Canadian Immigration Overview
(Difference between revisions)
Revision as of 18:46, 31 August 2007
This is a brief introduction to the different methods of getting into Canada for the purpose of living (and usually working) there.
The website of Citizenship and Immigration Canada (CIC) is clearly laid out and comprehensive. You would be well advised to study it thoroughly, and follow the links that it provides.
This page, however, will endeavour to give you a quick overview of the options.
When people discuss immigration issues, they tend to use abbreviations and acronyms. If you are totally new to the topic and if the alphabet soup associated with Canadian immigration confuses you, check the BE Wiki page on [Canadian Abbreviations].
Although it is a very long shot indeed, do not overlook the possibility that you or your spouse may be entitled to Canadian citizenship by virtue of a parent or grandparent who was born in Canada. Here is the CIC web page that explains if you can claim citizenship by descent.
Within applications for Permanent Residence, there are several categories:
Be warned that permanent residence visa applications in the skilled worker category are taking 5+ years to be processed.
For this reason many prospective expats are trying to get temporary work permits or to enter Canada through one of the Provincial Nominee Programs (PNPs).
The information on skilled worker applications has been moved to the BE Wiki article called [Skilled Worker Immigration - Canada.]
The information about business immigrants has been moved to the BE Wiki article entitled [Business Class Immigration - Canada].
Provincial Nominee Program (PNP)
The information on Provincial Nominee Programs has been moved to the BE Wiki article called [Provincial Nomination - Canada].
The information on Family Class Sponsorship has been moved to the BE Wiki article entitled [Family Class Immigration - Canada].
The information on Quebec-Selected Immigration has been moved to the BE Wiki article entitled [Quebec Selected].
Maintaining Permanent Residence status
If you want to maintain your Permanent Residence status in Canada, you have to spend a certain amount of time in the country. For an explanation of this topic, please see the BE Wiki article on [Residency Obligations].
Studying in Canada
Information on study permits is provided in the BE Wiki article entitled [Student Visas - Canada].
Temporary Work Permit
The information on temporary work permits has been moved to the BE Wiki article called [Work Permits].
A British citizen ordinarily would not qualify as a refugee or asylum seeker, and the BE forum usually does not receive enquiries from people wanting to access Canada's refugee protection program.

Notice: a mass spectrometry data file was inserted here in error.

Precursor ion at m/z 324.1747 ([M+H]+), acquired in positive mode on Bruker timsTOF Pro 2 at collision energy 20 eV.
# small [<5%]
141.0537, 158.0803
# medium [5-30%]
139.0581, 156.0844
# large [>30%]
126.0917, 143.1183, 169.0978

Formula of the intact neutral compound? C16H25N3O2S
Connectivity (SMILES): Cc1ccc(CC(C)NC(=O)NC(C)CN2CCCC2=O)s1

Retiring in Canada
The Canadian immigration system does not have a category for retirees. A Canadian citizen or permanent resident who is living in Canada can, however, sponsor a parent or grandparent as a Family Class applicant. But be aware that the application process takes about five years and that the sponsor incurs significant financial obligations. See explanation of Family Class Immigration, above.
Expats sometimes enter Canada by one method, and then apply for permission to remain in Canada through another classification. The most common switch that is observed on the BE forum is upgrading from a temporary work permit to permanent residence status.
Another device that has been used is for one person to enter Canada on a student visa and for his/her spouse or partner to apply for an open work permit (that is, a work permit that does not require a labour market opinion from HRSDC).
The list goes on.
Although other conversions can be challenging to accomplish, and although some of them carry considerable risks if people make significant investments and their 'gambles' don't pay off, some successes have been noted amongst BE members.
Back to citizenship
If you, your spouse and/or your children are not citizens of the country in which you are living at the moment, and if you can secure citizenship of that country before you leave it, it would be prudent to do so.
Acquiring citizenship now will keep your options open in the future. You don't know what the future may hold. It may be convenient for you to have maximum flexibility to visit your children if they are living in a different country from you when they're adults, and there are any number of other scenarios in which dual citizenship may be advantageous.
A good situation to strive for, if possible, is to get all of your children on a level footing as far as citizenship is concerned. If one of your children has dual British and New Zealand citizenship, by way of example, it's ideal for all of your children to have dual British and New Zealand citizenship.
The advantages and disadvantages of using an immigration consultant and suggestions for selecting an immigration consultant are discussed in the BE Wiki article entitled [Immigration Consultants].
Other immigration articles
Originally this article contained information on various categories of permanent residence visas and on temporary work permits. However, the article grew long, and the Wiki software provided a warning that it would take some browsers a long time to load the article. Therefore, some of the information from this article has been removed and distributed amongst other BE Wiki articles. From the headings, you can still see the topics that this article originally addressed. In addition to that, links to the BE Wiki articles that contain information on those topics have been provided throughout this article.